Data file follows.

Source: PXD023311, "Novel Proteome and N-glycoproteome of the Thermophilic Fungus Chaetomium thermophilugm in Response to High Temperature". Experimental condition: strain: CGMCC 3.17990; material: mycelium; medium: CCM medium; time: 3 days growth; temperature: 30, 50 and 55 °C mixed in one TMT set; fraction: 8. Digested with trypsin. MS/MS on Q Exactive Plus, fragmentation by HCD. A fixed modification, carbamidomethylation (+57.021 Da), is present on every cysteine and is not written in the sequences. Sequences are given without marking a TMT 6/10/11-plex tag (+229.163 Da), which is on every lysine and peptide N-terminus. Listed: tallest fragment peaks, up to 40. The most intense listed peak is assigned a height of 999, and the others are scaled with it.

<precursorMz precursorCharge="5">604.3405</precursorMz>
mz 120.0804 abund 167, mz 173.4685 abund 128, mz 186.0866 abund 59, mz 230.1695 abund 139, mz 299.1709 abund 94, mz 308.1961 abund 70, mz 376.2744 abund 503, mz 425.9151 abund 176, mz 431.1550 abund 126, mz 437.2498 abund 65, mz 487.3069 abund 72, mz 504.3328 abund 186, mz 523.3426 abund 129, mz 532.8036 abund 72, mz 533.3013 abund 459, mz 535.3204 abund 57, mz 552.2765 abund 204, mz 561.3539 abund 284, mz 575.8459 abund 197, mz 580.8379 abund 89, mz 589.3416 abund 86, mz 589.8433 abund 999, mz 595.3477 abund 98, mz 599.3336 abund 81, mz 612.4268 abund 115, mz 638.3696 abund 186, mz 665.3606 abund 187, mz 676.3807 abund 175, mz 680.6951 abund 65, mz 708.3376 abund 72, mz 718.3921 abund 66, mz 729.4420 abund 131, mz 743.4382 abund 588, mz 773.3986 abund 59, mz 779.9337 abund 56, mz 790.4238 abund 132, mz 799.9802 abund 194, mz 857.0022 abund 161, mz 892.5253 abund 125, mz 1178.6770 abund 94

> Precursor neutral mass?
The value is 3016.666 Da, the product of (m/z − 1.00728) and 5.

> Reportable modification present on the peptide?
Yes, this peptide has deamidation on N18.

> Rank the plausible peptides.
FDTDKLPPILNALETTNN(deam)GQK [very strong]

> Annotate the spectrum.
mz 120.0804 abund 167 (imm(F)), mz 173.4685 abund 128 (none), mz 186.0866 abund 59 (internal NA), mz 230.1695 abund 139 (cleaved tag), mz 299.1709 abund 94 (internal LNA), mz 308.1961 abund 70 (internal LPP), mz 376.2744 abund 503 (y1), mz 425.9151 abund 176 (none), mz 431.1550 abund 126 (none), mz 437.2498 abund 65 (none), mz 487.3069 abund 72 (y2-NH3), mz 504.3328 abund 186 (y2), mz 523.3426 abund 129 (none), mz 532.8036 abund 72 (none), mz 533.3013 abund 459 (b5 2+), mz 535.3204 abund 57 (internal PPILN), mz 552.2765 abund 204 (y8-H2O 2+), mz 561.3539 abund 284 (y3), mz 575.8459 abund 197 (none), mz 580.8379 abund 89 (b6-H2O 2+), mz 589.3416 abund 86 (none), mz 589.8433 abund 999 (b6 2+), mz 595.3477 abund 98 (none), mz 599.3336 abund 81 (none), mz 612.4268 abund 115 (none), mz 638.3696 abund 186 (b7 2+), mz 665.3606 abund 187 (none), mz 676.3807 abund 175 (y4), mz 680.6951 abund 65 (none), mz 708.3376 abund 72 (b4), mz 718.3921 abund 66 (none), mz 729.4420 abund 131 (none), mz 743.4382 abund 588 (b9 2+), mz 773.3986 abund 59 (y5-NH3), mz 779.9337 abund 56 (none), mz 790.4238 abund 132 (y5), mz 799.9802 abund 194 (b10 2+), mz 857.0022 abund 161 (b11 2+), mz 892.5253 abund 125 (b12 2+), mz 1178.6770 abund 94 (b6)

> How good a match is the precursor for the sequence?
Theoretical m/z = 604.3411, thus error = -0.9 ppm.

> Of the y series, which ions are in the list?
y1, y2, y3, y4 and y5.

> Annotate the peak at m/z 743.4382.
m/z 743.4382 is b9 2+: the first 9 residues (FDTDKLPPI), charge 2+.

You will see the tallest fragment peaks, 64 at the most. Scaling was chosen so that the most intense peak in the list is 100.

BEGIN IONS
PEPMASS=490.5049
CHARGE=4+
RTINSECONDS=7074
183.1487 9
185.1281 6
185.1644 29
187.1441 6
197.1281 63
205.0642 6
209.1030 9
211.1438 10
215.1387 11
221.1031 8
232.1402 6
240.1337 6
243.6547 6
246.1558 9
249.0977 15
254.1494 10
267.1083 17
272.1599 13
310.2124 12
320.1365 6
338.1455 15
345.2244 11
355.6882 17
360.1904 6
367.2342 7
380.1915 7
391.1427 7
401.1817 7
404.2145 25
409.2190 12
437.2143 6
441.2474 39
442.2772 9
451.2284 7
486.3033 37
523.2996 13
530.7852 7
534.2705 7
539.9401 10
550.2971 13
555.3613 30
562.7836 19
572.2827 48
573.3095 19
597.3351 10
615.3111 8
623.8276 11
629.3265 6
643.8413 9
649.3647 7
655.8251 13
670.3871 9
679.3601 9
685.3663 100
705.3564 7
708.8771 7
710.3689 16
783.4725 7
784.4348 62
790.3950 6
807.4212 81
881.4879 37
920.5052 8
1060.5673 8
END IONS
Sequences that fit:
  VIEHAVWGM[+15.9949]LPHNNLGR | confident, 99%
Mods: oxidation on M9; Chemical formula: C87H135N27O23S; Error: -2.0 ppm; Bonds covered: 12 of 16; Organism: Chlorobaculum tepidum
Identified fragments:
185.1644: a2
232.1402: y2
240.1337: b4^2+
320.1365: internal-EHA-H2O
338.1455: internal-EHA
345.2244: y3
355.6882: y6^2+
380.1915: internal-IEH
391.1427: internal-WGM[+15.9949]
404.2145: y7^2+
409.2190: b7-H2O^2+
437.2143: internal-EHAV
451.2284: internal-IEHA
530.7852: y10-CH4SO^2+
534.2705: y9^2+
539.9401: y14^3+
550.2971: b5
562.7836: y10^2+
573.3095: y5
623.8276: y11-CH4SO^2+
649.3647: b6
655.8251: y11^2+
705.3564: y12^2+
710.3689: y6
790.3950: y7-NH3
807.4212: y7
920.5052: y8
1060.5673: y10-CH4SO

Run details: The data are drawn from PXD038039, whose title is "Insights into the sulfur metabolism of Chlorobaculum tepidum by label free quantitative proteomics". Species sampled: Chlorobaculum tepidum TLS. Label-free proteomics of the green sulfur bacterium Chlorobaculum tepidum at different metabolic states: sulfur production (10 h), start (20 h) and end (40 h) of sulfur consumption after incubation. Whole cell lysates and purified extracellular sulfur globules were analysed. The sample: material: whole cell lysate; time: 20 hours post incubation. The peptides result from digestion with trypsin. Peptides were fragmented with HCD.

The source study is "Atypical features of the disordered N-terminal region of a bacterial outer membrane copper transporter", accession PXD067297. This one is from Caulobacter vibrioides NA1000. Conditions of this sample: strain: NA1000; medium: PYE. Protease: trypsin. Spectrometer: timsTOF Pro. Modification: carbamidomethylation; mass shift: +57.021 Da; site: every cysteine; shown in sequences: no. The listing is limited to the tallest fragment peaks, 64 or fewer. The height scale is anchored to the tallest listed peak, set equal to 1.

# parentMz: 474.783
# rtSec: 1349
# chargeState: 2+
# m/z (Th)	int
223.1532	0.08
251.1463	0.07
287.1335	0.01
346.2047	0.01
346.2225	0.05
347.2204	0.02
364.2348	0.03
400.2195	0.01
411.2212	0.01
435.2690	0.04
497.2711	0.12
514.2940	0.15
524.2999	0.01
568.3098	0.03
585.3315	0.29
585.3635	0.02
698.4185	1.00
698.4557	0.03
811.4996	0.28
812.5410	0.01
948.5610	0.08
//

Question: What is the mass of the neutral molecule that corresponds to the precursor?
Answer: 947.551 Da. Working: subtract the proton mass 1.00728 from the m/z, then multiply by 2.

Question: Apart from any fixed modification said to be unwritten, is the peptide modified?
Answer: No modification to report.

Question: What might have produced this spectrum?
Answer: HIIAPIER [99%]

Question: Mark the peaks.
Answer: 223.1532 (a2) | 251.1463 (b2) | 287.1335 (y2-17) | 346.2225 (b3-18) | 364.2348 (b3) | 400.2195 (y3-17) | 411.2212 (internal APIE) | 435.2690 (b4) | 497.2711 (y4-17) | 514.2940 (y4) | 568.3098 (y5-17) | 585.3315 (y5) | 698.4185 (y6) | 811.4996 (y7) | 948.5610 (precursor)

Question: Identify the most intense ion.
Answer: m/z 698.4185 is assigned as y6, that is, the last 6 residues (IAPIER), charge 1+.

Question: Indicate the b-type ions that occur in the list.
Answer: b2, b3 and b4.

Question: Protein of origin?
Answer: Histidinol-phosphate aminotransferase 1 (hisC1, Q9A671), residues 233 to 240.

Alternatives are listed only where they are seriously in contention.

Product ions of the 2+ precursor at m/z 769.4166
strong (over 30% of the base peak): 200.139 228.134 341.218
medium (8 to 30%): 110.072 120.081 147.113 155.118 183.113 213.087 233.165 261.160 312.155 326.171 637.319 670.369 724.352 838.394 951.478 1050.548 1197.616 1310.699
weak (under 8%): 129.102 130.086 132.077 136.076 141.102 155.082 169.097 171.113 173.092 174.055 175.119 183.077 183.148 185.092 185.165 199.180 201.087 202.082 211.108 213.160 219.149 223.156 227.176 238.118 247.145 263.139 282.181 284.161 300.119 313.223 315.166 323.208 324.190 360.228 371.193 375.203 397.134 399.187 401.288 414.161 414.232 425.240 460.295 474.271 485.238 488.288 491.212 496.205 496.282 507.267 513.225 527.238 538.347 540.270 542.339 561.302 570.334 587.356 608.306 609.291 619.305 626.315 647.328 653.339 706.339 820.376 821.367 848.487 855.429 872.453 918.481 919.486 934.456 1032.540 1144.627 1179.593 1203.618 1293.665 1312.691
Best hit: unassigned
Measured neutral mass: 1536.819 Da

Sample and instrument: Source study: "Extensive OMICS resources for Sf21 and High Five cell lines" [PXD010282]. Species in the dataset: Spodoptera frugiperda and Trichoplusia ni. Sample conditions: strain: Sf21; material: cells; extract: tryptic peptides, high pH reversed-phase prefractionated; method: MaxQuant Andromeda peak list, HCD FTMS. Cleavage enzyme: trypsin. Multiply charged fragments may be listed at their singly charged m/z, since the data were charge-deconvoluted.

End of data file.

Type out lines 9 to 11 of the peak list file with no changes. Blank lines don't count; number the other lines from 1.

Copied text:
FDTDKLPPILNALETTNN(deam)GQK [very strong]

> Annotate the spectrum.
mz 120.0804 abund 167 (imm(F)), mz 173.4685 abund 128 (none), mz 186.0866 abund 59 (internal NA), mz 230.1695 abund 139 (cleaved tag), mz 299.1709 abund 94 (internal LNA), mz 308.1961 abund 70 (internal LPP), mz 376.2744 abund 503 (y1), mz 425.9151 abund 176 (none), mz 431.1550 abund 126 (none), mz 437.2498 abund 65 (none), mz 487.3069 abund 72 (y2-NH3), mz 504.3328 abund 186 (y2), mz 523.3426 abund 129 (none), mz 532.8036 abund 72 (none), mz 533.3013 abund 459 (b5 2+), mz 535.3204 abund 57 (internal PPILN), mz 552.2765 abund 204 (y8-H2O 2+), mz 561.3539 abund 284 (y3), mz 575.8459 abund 197 (none), mz 580.8379 abund 89 (b6-H2O 2+), mz 589.3416 abund 86 (none), mz 589.8433 abund 999 (b6 2+), mz 595.3477 abund 98 (none), mz 599.3336 abund 81 (none), mz 612.4268 abund 115 (none), mz 638.3696 abund 186 (b7 2+), mz 665.3606 abund 187 (none), mz 676.3807 abund 175 (y4), mz 680.6951 abund 65 (none), mz 708.3376 abund 72 (b4), mz 718.3921 abund 66 (none), mz 729.4420 abund 131 (none), mz 743.4382 abund 588 (b9 2+), mz 773.3986 abund 59 (y5-NH3), mz 779.9337 abund 56 (none), mz 790.4238 abund 132 (y5), mz 799.9802 abund 194 (b10 2+), mz 857.0022 abund 161 (b11 2+), mz 892.5253 abund 125 (b12 2+), mz 1178.6770 abund 94 (b6)